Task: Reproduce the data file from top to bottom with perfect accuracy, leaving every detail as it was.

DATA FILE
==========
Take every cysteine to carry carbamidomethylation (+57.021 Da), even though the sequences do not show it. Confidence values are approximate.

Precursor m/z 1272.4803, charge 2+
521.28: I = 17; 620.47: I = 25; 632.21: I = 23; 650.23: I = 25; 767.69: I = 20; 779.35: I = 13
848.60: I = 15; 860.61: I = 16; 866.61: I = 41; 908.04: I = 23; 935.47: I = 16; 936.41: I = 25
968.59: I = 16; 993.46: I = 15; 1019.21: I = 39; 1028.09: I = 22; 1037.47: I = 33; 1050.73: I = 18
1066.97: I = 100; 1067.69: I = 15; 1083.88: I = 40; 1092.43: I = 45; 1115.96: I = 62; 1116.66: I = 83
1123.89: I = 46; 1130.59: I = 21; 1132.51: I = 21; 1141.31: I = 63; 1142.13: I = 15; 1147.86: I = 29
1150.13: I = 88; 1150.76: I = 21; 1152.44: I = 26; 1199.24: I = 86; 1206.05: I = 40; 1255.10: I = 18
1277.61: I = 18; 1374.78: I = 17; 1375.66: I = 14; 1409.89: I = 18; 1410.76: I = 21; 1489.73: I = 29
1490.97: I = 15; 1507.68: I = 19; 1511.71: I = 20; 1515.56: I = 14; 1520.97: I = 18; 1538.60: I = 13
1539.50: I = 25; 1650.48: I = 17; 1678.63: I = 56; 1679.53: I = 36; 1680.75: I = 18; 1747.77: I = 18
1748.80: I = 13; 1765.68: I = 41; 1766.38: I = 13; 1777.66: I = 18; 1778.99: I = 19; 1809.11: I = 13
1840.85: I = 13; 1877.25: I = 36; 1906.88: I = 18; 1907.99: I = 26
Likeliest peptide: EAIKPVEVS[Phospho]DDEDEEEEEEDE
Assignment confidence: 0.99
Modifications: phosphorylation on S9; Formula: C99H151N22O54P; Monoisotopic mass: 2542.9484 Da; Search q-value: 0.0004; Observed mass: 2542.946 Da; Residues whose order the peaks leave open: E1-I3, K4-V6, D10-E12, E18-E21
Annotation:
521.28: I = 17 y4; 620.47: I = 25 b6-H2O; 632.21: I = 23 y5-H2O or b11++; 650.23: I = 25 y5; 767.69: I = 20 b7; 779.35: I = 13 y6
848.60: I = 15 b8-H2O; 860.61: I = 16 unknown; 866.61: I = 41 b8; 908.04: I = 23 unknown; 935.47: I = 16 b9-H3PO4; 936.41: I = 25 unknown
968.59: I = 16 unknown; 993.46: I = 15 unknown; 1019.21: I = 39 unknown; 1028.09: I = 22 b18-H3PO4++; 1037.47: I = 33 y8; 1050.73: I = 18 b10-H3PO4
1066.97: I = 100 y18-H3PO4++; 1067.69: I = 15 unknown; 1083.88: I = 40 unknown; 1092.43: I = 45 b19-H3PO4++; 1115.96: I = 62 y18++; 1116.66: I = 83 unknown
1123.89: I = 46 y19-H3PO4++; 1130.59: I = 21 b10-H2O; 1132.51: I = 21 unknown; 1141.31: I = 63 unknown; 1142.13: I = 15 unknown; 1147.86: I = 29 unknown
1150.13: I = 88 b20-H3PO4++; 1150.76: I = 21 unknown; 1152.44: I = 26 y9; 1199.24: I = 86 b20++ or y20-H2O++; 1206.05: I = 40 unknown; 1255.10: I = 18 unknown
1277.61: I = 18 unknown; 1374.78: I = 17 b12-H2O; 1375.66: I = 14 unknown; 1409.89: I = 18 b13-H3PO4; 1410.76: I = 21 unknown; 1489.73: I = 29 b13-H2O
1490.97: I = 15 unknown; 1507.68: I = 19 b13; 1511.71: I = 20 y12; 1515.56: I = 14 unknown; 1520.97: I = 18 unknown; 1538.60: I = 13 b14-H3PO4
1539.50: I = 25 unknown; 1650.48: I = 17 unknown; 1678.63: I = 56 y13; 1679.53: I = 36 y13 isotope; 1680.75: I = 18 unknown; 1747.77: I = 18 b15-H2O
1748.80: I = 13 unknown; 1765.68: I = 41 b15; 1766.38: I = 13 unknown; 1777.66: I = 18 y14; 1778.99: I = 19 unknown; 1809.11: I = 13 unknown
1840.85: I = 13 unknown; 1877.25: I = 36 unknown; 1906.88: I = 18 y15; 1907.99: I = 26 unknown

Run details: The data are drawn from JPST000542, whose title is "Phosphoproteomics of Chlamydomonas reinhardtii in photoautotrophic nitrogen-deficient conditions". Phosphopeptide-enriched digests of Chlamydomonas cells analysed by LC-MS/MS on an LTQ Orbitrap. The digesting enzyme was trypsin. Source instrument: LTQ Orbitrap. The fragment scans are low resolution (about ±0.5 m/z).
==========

Take every cysteine to carry carbamidomethylation (+57.021 Da), even though the sequences do not show it. Confidence values are approximate.

Precursor m/z 1272.4803, charge 2+
521.28: I = 17; 620.47: I = 25; 632.21: I = 23; 650.23: I = 25; 767.69: I = 20; 779.35: I = 13
848.60: I = 15; 860.61: I = 16; 866.61: I = 41; 908.04: I = 23; 935.47: I = 16; 936.41: I = 25
968.59: I = 16; 993.46: I = 15; 1019.21: I = 39; 1028.09: I = 22; 1037.47: I = 33; 1050.73: I = 18
1066.97: I = 100; 1067.69: I = 15; 1083.88: I = 40; 1092.43: I = 45; 1115.96: I = 62; 1116.66: I = 83
1123.89: I = 46; 1130.59: I = 21; 1132.51: I = 21; 1141.31: I = 63; 1142.13: I = 15; 1147.86: I = 29
1150.13: I = 88; 1150.76: I = 21; 1152.44: I = 26; 1199.24: I = 86; 1206.05: I = 40; 1255.10: I = 18
1277.61: I = 18; 1374.78: I = 17; 1375.66: I = 14; 1409.89: I = 18; 1410.76: I = 21; 1489.73: I = 29
1490.97: I = 15; 1507.68: I = 19; 1511.71: I = 20; 1515.56: I = 14; 1520.97: I = 18; 1538.60: I = 13
1539.50: I = 25; 1650.48: I = 17; 1678.63: I = 56; 1679.53: I = 36; 1680.75: I = 18; 1747.77: I = 18
1748.80: I = 13; 1765.68: I = 41; 1766.38: I = 13; 1777.66: I = 18; 1778.99: I = 19; 1809.11: I = 13
1840.85: I = 13; 1877.25: I = 36; 1906.88: I = 18; 1907.99: I = 26
Likeliest peptide: EAIKPVEVS[Phospho]DDEDEEEEEEDE
Assignment confidence: 0.99
Modifications: phosphorylation on S9; Formula: C99H151N22O54P; Monoisotopic mass: 2542.9484 Da; Search q-value: 0.0004; Observed mass: 2542.946 Da; Residues whose order the peaks leave open: E1-I3, K4-V6, D10-E12, E18-E21
Annotation:
521.28: I = 17 y4; 620.47: I = 25 b6-H2O; 632.21: I = 23 y5-H2O or b11++; 650.23: I = 25 y5; 767.69: I = 20 b7; 779.35: I = 13 y6
848.60: I = 15 b8-H2O; 860.61: I = 16 unknown; 866.61: I = 41 b8; 908.04: I = 23 unknown; 935.47: I = 16 b9-H3PO4; 936.41: I = 25 unknown
968.59: I = 16 unknown; 993.46: I = 15 unknown; 1019.21: I = 39 unknown; 1028.09: I = 22 b18-H3PO4++; 1037.47: I = 33 y8; 1050.73: I = 18 b10-H3PO4
1066.97: I = 100 y18-H3PO4++; 1067.69: I = 15 unknown; 1083.88: I = 40 unknown; 1092.43: I = 45 b19-H3PO4++; 1115.96: I = 62 y18++; 1116.66: I = 83 unknown
1123.89: I = 46 y19-H3PO4++; 1130.59: I = 21 b10-H2O; 1132.51: I = 21 unknown; 1141.31: I = 63 unknown; 1142.13: I = 15 unknown; 1147.86: I = 29 unknown
1150.13: I = 88 b20-H3PO4++; 1150.76: I = 21 unknown; 1152.44: I = 26 y9; 1199.24: I = 86 b20++ or y20-H2O++; 1206.05: I = 40 unknown; 1255.10: I = 18 unknown
1277.61: I = 18 unknown; 1374.78: I = 17 b12-H2O; 1375.66: I = 14 unknown; 1409.89: I = 18 b13-H3PO4; 1410.76: I = 21 unknown; 1489.73: I = 29 b13-H2O
1490.97: I = 15 unknown; 1507.68: I = 19 b13; 1511.71: I = 20 y12; 1515.56: I = 14 unknown; 1520.97: I = 18 unknown; 1538.60: I = 13 b14-H3PO4
1539.50: I = 25 unknown; 1650.48: I = 17 unknown; 1678.63: I = 56 y13; 1679.53: I = 36 y13 isotope; 1680.75: I = 18 unknown; 1747.77: I = 18 b15-H2O
1748.80: I = 13 unknown; 1765.68: I = 41 b15; 1766.38: I = 13 unknown; 1777.66: I = 18 y14; 1778.99: I = 19 unknown; 1809.11: I = 13 unknown
1840.85: I = 13 unknown; 1877.25: I = 36 unknown; 1906.88: I = 18 y15; 1907.99: I = 26 unknown

Run details: The data are drawn from JPST000542, whose title is "Phosphoproteomics of Chlamydomonas reinhardtii in photoautotrophic nitrogen-deficient conditions". Phosphopeptide-enriched digests of Chlamydomonas cells analysed by LC-MS/MS on an LTQ Orbitrap. The digesting enzyme was trypsin. Source instrument: LTQ Orbitrap. The fragment scans are low resolution (about ±0.5 m/z).